Processing of OLEDs – How an OLED panel is made
The use of polymers as the OLEDs active layers allows obtaining large surfaces through simple and inexpensive solution-based techniques like spin-coating or ink-jet printing. Small molecule emissive materials are typically deposited via the vacuum-evaporation technique. This method is not suitable for the fabrication of polymeric films, however, it enables the formation of well-controlled and homogeneous, very thin layers, which are highly wanted in the construction of very complex multi-layer structures.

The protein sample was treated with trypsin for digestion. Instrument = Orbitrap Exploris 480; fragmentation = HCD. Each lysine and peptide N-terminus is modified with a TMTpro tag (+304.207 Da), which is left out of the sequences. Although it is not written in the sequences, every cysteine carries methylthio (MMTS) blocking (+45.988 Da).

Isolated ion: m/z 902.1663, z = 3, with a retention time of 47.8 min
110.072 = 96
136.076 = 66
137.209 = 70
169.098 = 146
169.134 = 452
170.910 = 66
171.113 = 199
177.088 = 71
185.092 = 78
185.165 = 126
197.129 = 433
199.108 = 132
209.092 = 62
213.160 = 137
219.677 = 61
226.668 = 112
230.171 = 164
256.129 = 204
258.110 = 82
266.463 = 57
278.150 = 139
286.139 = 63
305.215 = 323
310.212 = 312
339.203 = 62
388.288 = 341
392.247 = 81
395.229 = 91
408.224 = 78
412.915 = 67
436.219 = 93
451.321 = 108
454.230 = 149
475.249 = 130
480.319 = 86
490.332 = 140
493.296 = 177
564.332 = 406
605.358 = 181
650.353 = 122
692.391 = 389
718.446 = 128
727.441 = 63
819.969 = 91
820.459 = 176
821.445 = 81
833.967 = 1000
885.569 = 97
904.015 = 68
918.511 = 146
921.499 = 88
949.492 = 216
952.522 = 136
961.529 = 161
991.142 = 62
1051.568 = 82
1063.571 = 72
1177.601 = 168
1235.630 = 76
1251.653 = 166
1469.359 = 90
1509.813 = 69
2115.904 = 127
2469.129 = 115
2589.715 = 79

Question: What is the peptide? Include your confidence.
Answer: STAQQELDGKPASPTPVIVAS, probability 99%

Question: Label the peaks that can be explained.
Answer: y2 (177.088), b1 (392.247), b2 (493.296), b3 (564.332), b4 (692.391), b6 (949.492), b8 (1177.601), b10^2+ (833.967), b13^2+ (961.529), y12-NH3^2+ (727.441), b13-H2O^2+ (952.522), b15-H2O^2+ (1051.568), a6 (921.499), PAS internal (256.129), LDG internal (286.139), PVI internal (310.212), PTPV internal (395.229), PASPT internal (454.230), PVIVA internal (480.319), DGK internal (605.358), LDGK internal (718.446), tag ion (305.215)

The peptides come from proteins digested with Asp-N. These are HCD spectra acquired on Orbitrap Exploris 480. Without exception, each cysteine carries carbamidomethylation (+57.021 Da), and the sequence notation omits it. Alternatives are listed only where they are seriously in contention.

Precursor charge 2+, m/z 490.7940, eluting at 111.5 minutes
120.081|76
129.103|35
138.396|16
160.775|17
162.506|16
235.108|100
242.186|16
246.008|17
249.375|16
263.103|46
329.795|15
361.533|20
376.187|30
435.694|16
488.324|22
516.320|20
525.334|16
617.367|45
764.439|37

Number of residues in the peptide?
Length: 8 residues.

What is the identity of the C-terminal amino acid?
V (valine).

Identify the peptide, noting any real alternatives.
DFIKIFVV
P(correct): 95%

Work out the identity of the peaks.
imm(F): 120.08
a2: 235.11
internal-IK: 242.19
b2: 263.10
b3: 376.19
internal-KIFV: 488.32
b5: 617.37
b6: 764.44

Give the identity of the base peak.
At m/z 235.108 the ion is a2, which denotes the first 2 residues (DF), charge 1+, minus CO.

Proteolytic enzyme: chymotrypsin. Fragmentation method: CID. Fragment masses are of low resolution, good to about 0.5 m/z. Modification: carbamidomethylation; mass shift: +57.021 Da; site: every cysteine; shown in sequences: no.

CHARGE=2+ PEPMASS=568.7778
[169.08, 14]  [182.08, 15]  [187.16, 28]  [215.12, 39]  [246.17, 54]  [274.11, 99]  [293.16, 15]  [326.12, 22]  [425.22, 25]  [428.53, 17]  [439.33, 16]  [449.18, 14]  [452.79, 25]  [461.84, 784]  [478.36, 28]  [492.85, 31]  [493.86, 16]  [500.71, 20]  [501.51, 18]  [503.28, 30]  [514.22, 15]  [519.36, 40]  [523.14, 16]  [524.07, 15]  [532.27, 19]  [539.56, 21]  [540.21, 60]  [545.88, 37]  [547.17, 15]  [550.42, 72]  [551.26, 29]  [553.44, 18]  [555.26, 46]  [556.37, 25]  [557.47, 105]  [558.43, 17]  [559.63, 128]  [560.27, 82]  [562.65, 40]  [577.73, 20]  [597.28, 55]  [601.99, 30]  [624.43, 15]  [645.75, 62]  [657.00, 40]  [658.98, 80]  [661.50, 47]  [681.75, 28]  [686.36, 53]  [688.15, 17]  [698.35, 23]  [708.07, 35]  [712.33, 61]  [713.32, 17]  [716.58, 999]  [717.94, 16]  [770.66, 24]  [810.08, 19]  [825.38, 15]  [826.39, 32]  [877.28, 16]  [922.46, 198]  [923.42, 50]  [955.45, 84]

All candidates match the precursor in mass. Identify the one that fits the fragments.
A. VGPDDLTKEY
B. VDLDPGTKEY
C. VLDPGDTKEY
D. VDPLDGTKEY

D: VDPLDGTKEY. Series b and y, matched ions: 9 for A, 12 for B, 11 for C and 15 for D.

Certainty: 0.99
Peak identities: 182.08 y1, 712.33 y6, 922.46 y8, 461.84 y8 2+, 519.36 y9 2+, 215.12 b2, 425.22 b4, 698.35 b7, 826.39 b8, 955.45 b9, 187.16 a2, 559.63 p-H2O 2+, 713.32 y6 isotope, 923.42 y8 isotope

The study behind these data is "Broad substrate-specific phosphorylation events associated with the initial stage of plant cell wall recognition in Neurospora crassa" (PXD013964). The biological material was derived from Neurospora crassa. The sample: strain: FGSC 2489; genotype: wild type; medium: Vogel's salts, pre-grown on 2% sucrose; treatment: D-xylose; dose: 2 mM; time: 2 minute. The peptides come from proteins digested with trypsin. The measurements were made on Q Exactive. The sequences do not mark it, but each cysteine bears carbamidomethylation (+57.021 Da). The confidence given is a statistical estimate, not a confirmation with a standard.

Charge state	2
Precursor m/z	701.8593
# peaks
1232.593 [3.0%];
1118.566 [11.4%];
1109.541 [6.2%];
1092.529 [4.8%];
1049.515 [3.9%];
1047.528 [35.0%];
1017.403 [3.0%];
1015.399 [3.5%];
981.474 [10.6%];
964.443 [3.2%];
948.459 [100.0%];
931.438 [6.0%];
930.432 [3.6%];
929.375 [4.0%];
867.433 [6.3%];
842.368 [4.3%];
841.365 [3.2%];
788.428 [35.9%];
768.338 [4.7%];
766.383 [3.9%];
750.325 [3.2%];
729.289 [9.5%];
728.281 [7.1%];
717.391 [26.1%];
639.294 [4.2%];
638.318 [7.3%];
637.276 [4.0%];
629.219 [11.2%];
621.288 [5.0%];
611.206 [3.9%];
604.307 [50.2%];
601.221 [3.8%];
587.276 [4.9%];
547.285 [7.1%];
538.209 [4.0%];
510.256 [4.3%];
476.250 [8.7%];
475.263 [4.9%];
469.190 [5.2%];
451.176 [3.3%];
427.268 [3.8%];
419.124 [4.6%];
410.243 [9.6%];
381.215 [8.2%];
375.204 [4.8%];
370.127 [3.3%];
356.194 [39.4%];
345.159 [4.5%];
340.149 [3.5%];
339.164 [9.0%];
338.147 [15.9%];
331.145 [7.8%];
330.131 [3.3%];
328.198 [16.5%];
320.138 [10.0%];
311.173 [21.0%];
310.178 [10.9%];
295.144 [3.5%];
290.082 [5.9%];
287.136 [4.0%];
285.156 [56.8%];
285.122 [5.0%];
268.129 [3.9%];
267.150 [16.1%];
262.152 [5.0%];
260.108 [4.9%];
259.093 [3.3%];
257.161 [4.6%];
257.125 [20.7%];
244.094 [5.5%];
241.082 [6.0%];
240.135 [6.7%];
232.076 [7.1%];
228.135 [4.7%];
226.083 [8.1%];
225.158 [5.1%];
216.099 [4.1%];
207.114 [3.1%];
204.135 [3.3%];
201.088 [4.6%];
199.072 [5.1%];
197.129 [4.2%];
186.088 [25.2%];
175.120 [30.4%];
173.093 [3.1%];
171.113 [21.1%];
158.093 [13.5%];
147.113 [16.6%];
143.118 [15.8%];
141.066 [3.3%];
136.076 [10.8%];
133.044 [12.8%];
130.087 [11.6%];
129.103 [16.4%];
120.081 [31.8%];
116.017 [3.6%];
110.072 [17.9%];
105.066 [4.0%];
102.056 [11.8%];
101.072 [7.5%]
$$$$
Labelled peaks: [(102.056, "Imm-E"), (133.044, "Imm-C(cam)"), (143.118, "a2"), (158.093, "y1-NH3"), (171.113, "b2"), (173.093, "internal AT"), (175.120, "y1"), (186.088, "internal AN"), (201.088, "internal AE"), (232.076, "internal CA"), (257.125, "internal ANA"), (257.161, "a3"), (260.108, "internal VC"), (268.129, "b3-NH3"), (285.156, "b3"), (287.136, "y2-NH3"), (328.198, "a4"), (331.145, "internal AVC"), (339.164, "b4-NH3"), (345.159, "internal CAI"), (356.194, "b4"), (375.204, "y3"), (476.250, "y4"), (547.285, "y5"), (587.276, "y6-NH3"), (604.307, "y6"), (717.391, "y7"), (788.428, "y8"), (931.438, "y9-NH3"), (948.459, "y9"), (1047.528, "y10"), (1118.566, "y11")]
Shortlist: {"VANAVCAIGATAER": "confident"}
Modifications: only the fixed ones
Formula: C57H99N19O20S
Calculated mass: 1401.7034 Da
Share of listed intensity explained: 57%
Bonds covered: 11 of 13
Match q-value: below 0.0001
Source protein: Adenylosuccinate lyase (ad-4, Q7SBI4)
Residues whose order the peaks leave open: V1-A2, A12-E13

Currently most OLED displays are made using vacuum evaporation, using a Shadow Mask (FMM, Fine Metal Mask) to pattern. This is a relatively simple method but it is inefficient and very difficult to scale up to large substrates. The cheapest and very promising technique for large area organic electronics is the ink-jet printing technology. It allows reducing the cost of manufacturing; however, it requires the design of proper inks based on organic semiconductors. The composition of the inks should not contain aggressive, chlorinated solvents in order to avoid damaging the printing machines.